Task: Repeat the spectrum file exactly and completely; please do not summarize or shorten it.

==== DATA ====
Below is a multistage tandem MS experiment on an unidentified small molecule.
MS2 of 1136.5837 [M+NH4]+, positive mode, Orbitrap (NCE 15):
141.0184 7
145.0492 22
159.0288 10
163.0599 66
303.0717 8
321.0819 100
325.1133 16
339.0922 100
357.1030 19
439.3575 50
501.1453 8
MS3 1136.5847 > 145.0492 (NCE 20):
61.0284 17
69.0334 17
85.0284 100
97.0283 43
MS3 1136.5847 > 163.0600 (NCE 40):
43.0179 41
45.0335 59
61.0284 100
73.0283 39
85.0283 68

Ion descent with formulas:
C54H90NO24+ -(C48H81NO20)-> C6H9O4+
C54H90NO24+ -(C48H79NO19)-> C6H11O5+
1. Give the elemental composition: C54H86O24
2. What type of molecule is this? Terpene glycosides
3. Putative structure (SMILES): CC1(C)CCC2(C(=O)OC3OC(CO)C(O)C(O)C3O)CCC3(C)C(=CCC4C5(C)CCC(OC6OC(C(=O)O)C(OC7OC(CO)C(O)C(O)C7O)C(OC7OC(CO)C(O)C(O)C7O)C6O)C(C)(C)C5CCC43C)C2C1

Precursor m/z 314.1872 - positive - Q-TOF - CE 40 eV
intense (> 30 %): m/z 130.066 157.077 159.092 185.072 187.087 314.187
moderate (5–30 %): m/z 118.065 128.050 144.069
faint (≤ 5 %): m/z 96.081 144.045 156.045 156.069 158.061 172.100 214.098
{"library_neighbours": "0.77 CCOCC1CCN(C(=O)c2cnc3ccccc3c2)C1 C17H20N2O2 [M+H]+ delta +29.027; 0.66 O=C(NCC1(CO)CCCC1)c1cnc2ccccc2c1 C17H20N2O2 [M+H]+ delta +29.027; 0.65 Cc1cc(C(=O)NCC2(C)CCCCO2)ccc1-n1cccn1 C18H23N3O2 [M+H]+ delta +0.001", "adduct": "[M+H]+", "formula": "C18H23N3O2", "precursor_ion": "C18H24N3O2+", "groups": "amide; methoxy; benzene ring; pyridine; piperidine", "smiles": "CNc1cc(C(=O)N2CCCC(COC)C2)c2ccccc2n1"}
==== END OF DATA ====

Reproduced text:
Below is a multistage tandem MS experiment on an unidentified small molecule.
MS2 of 1136.5837 [M+NH4]+, positive mode, Orbitrap (NCE 15):
141.0184 7
145.0492 22
159.0288 10
163.0599 66
303.0717 8
321.0819 100
325.1133 16
339.0922 100
357.1030 19
439.3575 50
501.1453 8
MS3 1136.5847 > 145.0492 (NCE 20):
61.0284 17
69.0334 17
85.0284 100
97.0283 43
MS3 1136.5847 > 163.0600 (NCE 40):
43.0179 41
45.0335 59
61.0284 100
73.0283 39
85.0283 68

Ion descent with formulas:
C54H90NO24+ -(C48H81NO20)-> C6H9O4+
C54H90NO24+ -(C48H79NO19)-> C6H11O5+
1. Give the elemental composition: C54H86O24
2. What type of molecule is this? Terpene glycosides
3. Putative structure (SMILES): CC1(C)CCC2(C(=O)OC3OC(CO)C(O)C(O)C3O)CCC3(C)C(=CCC4C5(C)CCC(OC6OC(C(=O)O)C(OC7OC(CO)C(O)C(O)C7O)C(OC7OC(CO)C(O)C(O)C7O)C6O)C(C)(C)C5CCC43C)C2C1

Precursor m/z 314.1872 - positive - Q-TOF - CE 40 eV
intense (> 30 %): m/z 130.066 157.077 159.092 185.072 187.087 314.187
moderate (5–30 %): m/z 118.065 128.050 144.069
faint (≤ 5 %): m/z 96.081 144.045 156.045 156.069 158.061 172.100 214.098
{"library_neighbours": "0.77 CCOCC1CCN(C(=O)c2cnc3ccccc3c2)C1 C17H20N2O2 [M+H]+ delta +29.027; 0.66 O=C(NCC1(CO)CCCC1)c1cnc2ccccc2c1 C17H20N2O2 [M+H]+ delta +29.027; 0.65 Cc1cc(C(=O)NCC2(C)CCCCO2)ccc1-n1cccn1 C18H23N3O2 [M+H]+ delta +0.001", "adduct": "[M+H]+", "formula": "C18H23N3O2", "precursor_ion": "C18H24N3O2+", "groups": "amide; methoxy; benzene ring; pyridine; piperidine", "smiles": "CNc1cc(C(=O)N2CCCC(COC)C2)c2ccccc2n1"}